ARTS-145. Crafts. 3 Hours. A basic studio course which introduces various studio techniques commonly used by artists in expressing an idea. The basic fundamentals are explored in two-dimensional and three-dimensional mediums. Painting, drawing, ceramics, print making and various crafts are explored. Emphasis will be on craftsmanship and use of the studio.
ARTS-147. Drawing I. 3 Hours. An introductory studio course examining the basic fundamentals of drawing: line, value, form, gesture and spatial illusions. Emphasis will be on understanding and applying these basic principles through a variety of projects and exercises using charcoal, conte crayon and ebony pencil.
ARTS-150. Ceramics I. 3 Hours. An introductory studio course emphasizing three hand-built pottery techniques: pinch, slab and coil. Basic surface, glaze and firing techniques are covered along with a brief introduction to the history of ceramics.
ARTS-152. Elementary Art. 3 Hours. This course provides a survey of concepts, theories and experiences for appreciating teaching art. It will enable the future elementary art teacher to develop educational art units and lesson plans for the classroom. This is accomplished by imparting theoretical knowledge and experiencing practical applications.
ARTS-207. Sculpture I. 3 Hours. An introductory studio course focusing on the creative development and use of three-dimensional visual activity. Emphasis will be on the basic principles of three-dimensional composition and the expressive possibilities of sculptural form and space.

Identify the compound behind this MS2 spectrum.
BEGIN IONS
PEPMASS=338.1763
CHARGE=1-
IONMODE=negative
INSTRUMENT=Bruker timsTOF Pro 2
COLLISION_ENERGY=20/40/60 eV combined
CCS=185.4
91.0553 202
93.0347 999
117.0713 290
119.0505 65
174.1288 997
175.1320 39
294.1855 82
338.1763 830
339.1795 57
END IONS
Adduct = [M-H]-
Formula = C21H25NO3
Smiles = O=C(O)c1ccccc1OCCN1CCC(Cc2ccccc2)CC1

ARTS-210. Photography II. 3 Hours. This is an advanced photography course designed to encourage and help the student to gain and develop further insight toward what a photograph potentially is. 35 mm black and white photography will be the base format of the class using a single lens reflex camera. However, a pin hole camera and photograms will be explored as well. Emphasis in this course is placed on photography as a means of artistic expression. Ownership of, or ready access to, a 35 mm manual camera is required of each student. Prerequisite: Photography I.
ARTS-244. Painting II. 3 Hours. This is an advanced course in painting addressing issues of the still-life, portrait, landscape and abstraction using oil paints. Students will focus on developing content and personal expression. Note: This course is a continuation of the concepts approached in Painting I. Prerequisite: Painting I or consent of the instructor.
ARTS-247. Drawing II. 3 Hours. This is an advanced and continuation course of Drawing I. During the semester the student will be required to work on both more "finished work" and experimental drawings. The student will be required to turn in a certain number of drawings three times during the semester for individual critique. This is a studio course, and instruction will occur both on an individual basis and as a group. Strong emphasis will be placed on the experimental and life drawing. Prerequisite: Drawing I or permission of the instructor.
ARTS-250. Ceramics II. 3 Hours. A continuation of Ceramics I with the introduction of the potter's wheel as a clay forming tool. Clay and glaze formulation will be explored. Emphasis will be on the creative development of surface and form using an earthenware clay body.